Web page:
Nightstream 2020 Review: BLOODY HELL, Gruesome, Gory, and Gut-Bustingly Funny
A viral vigilante escapes unwanted notoriety only to find that even though things were bad, they can always get worse in Alister Grierson's new gonzo shocker, Bloody Hell.
Rex (Ben O'Toole, Hacksaw Ridge/Nekrotronic) was minding his own business at the bank, making cutesy eyes at an attractive teller when a sudden robbery throws him into fight or flight mode. Much to the dismay of the robbers, Rex picks fight, and several shotgun blasts later, Rex is being hailed as a hero... almost. Among the victims of his adrenaline fueled outburst, is an innocent whose death sends him to prison, leaving him in the awkward position of being an angel to some and a demon to others.
When he is released from paying his debt to society, it seems that the world hasn't forgotten, and every paparazzo in the country wants a piece. Unable to handle the pressure, Rex decides the only way to maintain his sanity is to go as far away as he possibly can, in this case the frozen north of Finland, where no one knows him, and he can finally be anonymous and start over.
He arrives with no plans and no contacts, so when he's offered a ride, he gladly takes it. Unfortunately for him, he wakes up several hours later, chained up in a basement and missing half a leg. Soon it comes to light that the leg is just the beginning, and if he can't figure out a way to escape, he's going to lose a lot more. It's not looking good.
What could certainly be a pretty grim entry in the late, lamented torture porn genre is given a remarkably light treatment by writer Robert Benjamin and his director, turning Bloody Hell into a very fun, violent black comedy. An Australian production set in the US and Finland, the film has a very interesting international flavor that is sure to appeal across audiences with a lot of very solid action and FX work supporting a ludicrous story that gets crazier with every plot revelation.
Never missing a chance to pile on the gore or any gruesome elements, Grierson keeps the blood flowing, even when the action moves away from Rex and his plight. O'Toole is supported handily by Caroline Craig as Alia, a sympathetic resident of the house in which he's imprisoned. Alia is the one tasked with most of the exposition, and Benjamin's script wisely manages to avoid too many information dumps (though they are necessary) in favor of following other characters around as they provide the background the audience needs.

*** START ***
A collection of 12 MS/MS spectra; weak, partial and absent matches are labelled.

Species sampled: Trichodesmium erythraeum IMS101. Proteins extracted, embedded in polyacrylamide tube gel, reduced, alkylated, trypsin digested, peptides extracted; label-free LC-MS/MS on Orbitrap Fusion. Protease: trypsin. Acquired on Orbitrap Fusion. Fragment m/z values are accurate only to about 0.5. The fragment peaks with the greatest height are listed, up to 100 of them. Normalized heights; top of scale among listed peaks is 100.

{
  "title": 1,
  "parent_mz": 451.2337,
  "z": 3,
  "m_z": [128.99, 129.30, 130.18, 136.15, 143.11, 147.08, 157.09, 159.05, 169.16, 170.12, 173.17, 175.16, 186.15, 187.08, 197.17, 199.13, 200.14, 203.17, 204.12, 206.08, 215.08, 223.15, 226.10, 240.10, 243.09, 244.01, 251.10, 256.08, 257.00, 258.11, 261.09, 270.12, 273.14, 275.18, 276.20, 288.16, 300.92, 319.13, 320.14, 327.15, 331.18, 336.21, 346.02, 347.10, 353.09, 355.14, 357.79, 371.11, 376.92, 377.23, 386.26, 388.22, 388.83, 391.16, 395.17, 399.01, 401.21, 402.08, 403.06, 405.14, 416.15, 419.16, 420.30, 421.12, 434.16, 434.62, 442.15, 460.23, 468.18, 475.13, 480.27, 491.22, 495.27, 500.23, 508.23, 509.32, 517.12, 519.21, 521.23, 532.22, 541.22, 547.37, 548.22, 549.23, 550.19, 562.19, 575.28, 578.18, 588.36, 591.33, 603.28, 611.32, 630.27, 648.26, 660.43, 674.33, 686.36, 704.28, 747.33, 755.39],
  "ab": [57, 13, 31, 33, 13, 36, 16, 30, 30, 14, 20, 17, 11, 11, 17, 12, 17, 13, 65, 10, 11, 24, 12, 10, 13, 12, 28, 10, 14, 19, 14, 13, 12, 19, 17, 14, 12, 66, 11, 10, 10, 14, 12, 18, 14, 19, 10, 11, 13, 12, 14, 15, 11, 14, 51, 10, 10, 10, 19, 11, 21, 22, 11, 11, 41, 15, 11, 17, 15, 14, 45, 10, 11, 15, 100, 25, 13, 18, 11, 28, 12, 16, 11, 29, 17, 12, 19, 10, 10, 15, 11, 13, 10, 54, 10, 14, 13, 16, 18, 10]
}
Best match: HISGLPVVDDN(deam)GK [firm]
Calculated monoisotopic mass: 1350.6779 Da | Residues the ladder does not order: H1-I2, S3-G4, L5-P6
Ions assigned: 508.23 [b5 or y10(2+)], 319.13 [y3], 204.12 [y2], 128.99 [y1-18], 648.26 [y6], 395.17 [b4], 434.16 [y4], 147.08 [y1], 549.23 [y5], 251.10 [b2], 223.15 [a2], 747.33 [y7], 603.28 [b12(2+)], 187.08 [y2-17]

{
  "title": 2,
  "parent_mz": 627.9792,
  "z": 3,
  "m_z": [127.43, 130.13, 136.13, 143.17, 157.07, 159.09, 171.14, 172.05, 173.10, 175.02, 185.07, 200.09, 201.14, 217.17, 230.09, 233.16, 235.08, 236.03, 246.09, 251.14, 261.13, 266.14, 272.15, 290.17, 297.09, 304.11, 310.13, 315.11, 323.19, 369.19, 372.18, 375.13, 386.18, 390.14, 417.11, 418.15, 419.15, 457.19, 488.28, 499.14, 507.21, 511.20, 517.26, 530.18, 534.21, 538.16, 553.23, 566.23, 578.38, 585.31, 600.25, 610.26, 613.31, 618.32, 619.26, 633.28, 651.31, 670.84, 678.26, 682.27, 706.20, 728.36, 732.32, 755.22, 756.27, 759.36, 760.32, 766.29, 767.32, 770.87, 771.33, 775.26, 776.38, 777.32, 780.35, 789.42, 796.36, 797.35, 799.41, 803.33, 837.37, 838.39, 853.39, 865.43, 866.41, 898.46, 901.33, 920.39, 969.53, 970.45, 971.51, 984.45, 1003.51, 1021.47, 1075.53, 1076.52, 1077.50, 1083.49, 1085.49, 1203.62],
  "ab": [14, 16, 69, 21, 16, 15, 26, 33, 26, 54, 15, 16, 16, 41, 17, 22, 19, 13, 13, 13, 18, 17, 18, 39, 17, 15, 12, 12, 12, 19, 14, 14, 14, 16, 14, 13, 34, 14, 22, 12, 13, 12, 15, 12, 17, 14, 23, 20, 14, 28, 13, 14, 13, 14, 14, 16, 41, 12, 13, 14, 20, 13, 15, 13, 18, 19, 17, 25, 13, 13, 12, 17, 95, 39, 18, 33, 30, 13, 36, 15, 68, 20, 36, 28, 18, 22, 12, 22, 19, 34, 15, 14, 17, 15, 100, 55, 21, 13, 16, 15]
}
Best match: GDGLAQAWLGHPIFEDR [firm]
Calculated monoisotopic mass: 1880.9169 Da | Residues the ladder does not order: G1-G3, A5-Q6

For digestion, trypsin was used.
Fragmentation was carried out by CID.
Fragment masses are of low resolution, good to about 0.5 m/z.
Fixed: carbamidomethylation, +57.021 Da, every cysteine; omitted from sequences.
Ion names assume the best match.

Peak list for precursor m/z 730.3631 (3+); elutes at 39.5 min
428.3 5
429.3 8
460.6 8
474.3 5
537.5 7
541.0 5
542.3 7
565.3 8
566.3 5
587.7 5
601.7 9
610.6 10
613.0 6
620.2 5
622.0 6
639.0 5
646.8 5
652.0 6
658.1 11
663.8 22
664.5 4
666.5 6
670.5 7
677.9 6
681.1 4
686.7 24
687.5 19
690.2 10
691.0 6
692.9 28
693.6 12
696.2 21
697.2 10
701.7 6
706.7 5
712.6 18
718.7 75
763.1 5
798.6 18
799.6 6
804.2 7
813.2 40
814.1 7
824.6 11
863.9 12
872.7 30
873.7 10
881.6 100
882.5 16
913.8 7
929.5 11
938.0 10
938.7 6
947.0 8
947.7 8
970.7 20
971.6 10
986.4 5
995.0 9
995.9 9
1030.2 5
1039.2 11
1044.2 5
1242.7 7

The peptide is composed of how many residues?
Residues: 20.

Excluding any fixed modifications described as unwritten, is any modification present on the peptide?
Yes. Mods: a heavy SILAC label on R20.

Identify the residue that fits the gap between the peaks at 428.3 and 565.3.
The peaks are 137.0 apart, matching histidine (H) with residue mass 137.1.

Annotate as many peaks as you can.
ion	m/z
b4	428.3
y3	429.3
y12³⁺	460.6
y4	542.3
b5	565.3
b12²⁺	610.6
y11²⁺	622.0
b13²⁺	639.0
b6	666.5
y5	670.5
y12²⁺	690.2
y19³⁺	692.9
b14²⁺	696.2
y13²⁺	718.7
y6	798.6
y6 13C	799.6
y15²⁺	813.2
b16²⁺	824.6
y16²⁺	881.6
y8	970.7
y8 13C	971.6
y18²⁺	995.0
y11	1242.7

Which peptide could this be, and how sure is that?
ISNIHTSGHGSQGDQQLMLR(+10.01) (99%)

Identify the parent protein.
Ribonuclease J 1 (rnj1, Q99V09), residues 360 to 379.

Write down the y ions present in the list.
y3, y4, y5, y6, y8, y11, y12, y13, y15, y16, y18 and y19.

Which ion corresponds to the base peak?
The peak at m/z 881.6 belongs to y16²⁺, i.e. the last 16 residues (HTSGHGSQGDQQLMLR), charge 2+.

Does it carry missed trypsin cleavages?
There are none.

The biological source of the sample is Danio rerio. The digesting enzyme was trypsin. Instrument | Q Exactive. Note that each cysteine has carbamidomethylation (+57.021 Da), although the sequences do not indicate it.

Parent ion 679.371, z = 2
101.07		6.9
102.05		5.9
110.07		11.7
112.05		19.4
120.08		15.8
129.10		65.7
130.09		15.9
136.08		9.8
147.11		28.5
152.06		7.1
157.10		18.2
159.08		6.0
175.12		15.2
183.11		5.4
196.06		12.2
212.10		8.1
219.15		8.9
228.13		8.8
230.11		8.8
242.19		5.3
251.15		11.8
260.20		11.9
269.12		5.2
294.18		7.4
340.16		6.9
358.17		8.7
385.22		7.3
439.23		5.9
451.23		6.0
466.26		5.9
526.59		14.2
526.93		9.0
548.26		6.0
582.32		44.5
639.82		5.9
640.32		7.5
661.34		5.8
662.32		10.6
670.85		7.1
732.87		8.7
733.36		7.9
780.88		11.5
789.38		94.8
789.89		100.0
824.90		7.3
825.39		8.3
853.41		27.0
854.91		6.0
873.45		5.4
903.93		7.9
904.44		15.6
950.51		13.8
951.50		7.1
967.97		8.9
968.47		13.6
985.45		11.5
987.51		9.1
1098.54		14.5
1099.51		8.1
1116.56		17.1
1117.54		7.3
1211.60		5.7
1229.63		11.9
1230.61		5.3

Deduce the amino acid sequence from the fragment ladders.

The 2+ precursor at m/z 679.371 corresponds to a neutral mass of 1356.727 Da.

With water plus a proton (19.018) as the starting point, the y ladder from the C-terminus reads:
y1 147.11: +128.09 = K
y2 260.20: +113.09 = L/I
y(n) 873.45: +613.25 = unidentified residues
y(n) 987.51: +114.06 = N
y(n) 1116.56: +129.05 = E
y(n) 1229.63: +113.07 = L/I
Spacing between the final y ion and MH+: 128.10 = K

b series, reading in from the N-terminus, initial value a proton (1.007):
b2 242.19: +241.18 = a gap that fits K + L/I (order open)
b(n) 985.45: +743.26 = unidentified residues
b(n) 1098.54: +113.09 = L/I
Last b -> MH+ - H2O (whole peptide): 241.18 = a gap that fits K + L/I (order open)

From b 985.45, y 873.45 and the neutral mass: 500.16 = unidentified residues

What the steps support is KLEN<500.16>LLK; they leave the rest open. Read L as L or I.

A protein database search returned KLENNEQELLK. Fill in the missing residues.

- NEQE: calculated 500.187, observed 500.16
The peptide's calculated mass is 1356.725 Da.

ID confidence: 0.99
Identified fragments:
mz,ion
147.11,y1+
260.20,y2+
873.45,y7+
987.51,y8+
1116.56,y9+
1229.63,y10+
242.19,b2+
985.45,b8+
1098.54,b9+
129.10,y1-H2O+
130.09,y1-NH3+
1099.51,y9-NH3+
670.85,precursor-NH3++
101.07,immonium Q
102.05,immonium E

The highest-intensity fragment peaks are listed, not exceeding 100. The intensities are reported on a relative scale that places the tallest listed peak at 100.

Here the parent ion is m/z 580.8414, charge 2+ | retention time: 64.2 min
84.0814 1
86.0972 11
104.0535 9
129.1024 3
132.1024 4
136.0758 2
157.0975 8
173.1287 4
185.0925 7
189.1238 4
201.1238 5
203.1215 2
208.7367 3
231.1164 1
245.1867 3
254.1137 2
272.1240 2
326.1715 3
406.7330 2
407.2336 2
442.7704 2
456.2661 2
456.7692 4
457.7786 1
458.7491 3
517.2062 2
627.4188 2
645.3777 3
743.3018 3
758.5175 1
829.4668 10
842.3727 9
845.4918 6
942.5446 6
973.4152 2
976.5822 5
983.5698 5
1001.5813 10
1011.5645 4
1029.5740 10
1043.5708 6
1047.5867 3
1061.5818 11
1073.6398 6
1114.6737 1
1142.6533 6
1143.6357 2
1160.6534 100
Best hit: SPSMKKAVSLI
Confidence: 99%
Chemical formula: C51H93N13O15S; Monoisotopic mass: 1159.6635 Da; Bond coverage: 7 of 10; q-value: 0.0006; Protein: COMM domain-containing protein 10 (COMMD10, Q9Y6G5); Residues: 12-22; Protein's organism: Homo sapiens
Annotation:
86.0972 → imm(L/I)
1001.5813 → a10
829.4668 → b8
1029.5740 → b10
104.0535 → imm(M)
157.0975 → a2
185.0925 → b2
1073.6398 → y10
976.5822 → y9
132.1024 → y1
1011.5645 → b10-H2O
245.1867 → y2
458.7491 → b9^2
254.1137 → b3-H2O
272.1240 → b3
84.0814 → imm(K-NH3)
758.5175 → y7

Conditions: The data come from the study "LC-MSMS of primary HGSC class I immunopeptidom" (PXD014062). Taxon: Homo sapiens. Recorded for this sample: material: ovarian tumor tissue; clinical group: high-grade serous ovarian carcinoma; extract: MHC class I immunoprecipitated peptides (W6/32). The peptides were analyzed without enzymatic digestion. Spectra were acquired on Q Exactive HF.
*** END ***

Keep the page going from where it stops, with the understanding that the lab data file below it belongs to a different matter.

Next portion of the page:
Even more impressive, though, is a clever plot device that sees Rex playing frequently against an imaginary id version of himself in a semi-dissociative state. Unable to cope with the pressures put upon him when his life falls apart, Rex is frequently assisted by a wilder, and wilier version of himself who ends up providing a lot of the film's distinctive levity. It's not a new idea to have an isolated character talking to himself, but the way it’s used in Bloody Hell is very effective.
In the interest of saving some of the film's gorier twists from being spoiled, I will say that I didn't expect to see two films - this one and Honeydew - sharing such a very specific subgenre but handling them so differently. Both feature people being held against their will either by force or coercion, but there's a bloodier thread connecting them that I really enjoyed as well.
I don't think it's a spoiler to say that Rex eventually does make a break for it, and the final action sequence delivers far beyond what anyone could've expected, even in a film as wild as this one. We get a fuller view of the scope of his situation in a way that brings together some of the more gruesome elements introduced in passing early in the film, it's really satisfying and definitely a great way to put a button on an already very fun film. Bloody Hell starts off at about a nine, and just continues ratcheting up the insanity with every new plot turn, and that’s a surefire way to get my recommendation.